Heating and Air Quality: two sides of the same coin

Addressing air pollution is a challenging task and requires an integrated approach that carefully looks at the sources of pollution, the available solutions, and innovative technologies that can foster the decarbonisation of highly emitting sectors. Efforts to improve air and environmental quality are needed to improve the health and quality of life of all citizens, but also to mitigate the impact on environment and climate change.
Along with transport and industry, the heating sector is considered one of the most difficult sectors to decarbonise. When it comes to heating in Europe, it is important to analyse the link between the heating system and its impact on air quality.

Foster the phase out of fossil fuels

Promote penetration of renewable solutions

Privilege cost-effective solutions

Support the replacement of old and inefficient heating appliances

Decarbonisation & Modernisation of the heating system

 The EU’s building stock is characterized by old and inherently inefficient heating systems, the negative externalities of which require immediate attention. A coherent energy transition, through the accelerated replacement of old, polluting technologies with modern, highly efficient renewable ones, means ensuring a greener and healthier future.
While around 50 % of PM2.5 emissions are emitted by individual heating systems, the harmfulness of air pollutants is largely dependent on their concentration within a certain area. Urban areas are the most touched by harmful air pollution, most often due to very dense road traffic. Conversely, residential wood combustion occurs mostly in rural and sparsely populated areas, with a much more dispersed concentration: policies to limit emissions should focus on urban areas, the hotspots of air pollution and therefore the biggest threat to our health.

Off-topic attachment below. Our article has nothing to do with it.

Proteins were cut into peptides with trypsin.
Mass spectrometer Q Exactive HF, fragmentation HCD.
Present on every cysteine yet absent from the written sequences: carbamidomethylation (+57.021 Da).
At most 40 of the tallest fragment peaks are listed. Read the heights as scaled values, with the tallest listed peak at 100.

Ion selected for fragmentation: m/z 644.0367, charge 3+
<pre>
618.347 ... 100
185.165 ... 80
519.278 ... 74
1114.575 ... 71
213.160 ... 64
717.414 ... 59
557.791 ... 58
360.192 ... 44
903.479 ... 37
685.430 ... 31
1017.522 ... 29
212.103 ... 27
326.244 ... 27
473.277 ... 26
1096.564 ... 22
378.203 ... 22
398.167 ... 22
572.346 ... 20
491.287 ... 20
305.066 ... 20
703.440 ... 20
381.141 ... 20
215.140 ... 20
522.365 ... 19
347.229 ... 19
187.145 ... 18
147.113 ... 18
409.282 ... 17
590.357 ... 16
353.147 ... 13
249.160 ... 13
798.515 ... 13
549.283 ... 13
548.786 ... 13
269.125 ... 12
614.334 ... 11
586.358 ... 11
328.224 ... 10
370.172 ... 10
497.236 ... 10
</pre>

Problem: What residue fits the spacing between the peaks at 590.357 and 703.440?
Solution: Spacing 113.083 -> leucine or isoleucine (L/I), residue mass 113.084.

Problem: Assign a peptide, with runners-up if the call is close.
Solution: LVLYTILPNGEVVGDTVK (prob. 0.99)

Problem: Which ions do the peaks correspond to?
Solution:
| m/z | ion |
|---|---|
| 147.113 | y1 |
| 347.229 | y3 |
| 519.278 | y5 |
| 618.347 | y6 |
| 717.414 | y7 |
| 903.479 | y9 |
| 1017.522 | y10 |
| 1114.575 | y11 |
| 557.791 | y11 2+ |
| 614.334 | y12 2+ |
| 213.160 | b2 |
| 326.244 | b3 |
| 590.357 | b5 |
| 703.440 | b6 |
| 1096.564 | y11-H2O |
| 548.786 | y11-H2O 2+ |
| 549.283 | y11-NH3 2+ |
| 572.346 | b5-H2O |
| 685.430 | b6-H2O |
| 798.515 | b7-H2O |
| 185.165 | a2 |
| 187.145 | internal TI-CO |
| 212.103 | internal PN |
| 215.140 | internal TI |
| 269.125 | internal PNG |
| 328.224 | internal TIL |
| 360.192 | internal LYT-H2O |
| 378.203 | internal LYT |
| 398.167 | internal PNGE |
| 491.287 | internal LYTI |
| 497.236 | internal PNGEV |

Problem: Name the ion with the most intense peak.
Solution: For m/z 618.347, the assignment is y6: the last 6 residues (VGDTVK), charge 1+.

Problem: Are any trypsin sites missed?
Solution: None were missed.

If residential biomass combustion is a contributor to PM emissions in Europe, not all stoves are alike. Old stoves and open fires pollute much more than a modern wood appliance. Old stoves are part of the problem, new stoves are part of the solution. When compared to modern appliances, old stoves and boilers release much larger quantities of dust and other pollutants into the atmosphere while showing a low energetic efficiency (as low as 30 %) due to their incomplete combustion processes.
Today’s technology in contrast is able to drastically boost the efficiency of stoves (up to 95 % for a pellet stove) as well as lower emissions by 95 % compared to an old stove. This leaves room for an impressive potential for improvement of air pollution from the residential biomass sector.

Air Quality

Air pollution is considered one of the major challenges in Europe. In its latest 2030 Climate Target Plan, the European Commission proposes to tackle the issue by reaching a reduction of emissions of 60 % compared to 2015.
Today, an integrated approach to the problem is needed. Modern biomass appliances and biomass-based networks are already part of the solution and can further contribute to Europe’s fight against pollution as their emissions are substantially lower: they emit 287 time less PM compared to traditional open fires.
A case study realized by CERIC in France demonstrates that replacing the old stock of appliances will significantly slash PM emissions. The study simulates the evolution of emissions up to 2030, based on the current replacement rate of domestic wood appliances through dedicated support schemes, and predicts an increase in the domestic wood stoves stock from 7,4 to 9 million between 2012 to 2030 while PM emissions will drop by 74 %.

Still, this scenario is not based on the most optimistic conditions, since it entails only a 40 % of consumers using high quality wood (with moisture content below 20%). In fact, in order to further decrease emissions a more optimistic scenario is presented in which all consumers both replace their appliances and use only high-quality wood. Emission levels would drop by 92 % in 2030 compared to the level of 2012.